Wellington, July 14, 2020
Three Police searches that were carried out shortly after the Christchurch Mosque attacks on March 15, 2019 were unlawful, the Independent Police Conduct Authority (IPCA) has found.
The searches, made without a warrant, happened during an operation codenamed ‘Whakahaumanu’ to identify people of interest to national security following the attacks.
The three searches in question were all in Canterbury, weeks after the massacre.
Something about XYZ
One person, known as Mr X, became a person of interest after an anonymous call to CrimeStoppers, alleging that he was involved in white supremacy, anti-Muslim hate speech and racist behaviour.
Mr X had a historical mental health issue and had previously been a member of a Facebook group that had an association with a website describing itself as “far right-wing,”
Mr X had also posted comments indicating to Police that he might be opposed to the government’s gun law reforms.
The second person, known as Mr Y, came to attention after the Police received information that he had been posting far right material on Facebook. Both had firearms seized from their properties.
Police visited the third person, known as Mr Z, after Facebook posts caused concern about his mental well-being – and officers seized a bong from his property.
What the IPCA said
IPCA chair Judge Colin Doherty said that the officers should have had a warrant in all three cases.
“Police are required to obtain a warrant to make a search with this time to do so but they may exercise powers under the Search and Surveillance Act without a warrant in situations of agency. We found that in the three cases, there was not sufficient agency and they could have got a warrant,” he said.
The Authority received 13 complaints about the searches.
Judge Doherty also said that there had not been enough focus given to the searches, over what powers the police could or could not exercise.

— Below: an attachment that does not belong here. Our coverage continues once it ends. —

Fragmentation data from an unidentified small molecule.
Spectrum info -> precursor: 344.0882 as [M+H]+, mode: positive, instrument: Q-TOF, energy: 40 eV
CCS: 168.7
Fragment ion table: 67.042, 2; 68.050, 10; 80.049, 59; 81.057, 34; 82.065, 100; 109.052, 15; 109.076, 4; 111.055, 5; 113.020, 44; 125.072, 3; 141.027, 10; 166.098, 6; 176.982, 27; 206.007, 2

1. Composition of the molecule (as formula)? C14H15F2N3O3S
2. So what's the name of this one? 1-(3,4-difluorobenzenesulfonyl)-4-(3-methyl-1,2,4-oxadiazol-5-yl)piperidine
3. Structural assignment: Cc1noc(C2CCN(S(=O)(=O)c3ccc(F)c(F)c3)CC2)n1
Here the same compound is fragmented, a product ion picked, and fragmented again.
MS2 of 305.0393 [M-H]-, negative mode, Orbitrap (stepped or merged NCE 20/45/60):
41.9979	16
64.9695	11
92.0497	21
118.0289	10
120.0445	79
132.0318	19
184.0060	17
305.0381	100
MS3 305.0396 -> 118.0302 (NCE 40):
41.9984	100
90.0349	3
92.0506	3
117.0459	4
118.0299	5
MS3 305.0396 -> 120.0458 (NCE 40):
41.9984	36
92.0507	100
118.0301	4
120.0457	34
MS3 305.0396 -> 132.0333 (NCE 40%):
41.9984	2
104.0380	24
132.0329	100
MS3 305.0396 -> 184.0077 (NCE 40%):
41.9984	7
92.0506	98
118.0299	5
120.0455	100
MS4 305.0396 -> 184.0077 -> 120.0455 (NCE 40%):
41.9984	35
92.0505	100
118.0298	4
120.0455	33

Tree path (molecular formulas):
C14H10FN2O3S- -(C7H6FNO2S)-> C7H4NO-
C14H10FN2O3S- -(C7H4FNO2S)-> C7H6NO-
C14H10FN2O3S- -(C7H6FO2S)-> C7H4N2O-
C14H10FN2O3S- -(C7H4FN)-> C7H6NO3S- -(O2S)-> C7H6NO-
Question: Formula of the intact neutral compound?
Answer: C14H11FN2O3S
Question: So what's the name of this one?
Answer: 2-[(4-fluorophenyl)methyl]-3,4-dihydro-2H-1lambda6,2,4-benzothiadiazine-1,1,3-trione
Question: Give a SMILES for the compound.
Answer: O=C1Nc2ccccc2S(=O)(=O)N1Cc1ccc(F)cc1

The Authority did not make any recommendations.
“Search and surveillance and the exercise of warrants is bread and butter for police, so every Police Officer ought to know what they should do. We noted that in these cases, apologies had been given to the subjects of the searches,” he said.
The Council of Licensed Firearms Owners (COLFO), which helped some of the complainants, said that its members felt vindicated by the IPCA decision.
COLFO Chair Michael Dowling said that the Police made major mistakes.
“They are the enforcement power of our laws and so they need to act within the law whenever they act. In these events, it shows that perhaps the checks and safeties are not there, to make sure that they as enforcers of the law are not wound up in the emotion of an event,” he said.
Canterbury Police District Commander Superintendent John Price said that mistakes were made.
But he said that it was important to know the context around the time the searches were carried out, as after the terror attacks, the country had never been in an environment like it before.
“At the time, they were in a very heightened operational context. They were trying to eliminate or mitigate the risk of further violence and ensure public safety. That was their intent and that was their principles they were applying,” he said.
Superintendent Price said that the Police will learn from the findings.
“Laws are there to protect all people. and as such, we are absolutely always open to ensuring there are good checks and balances,” he said.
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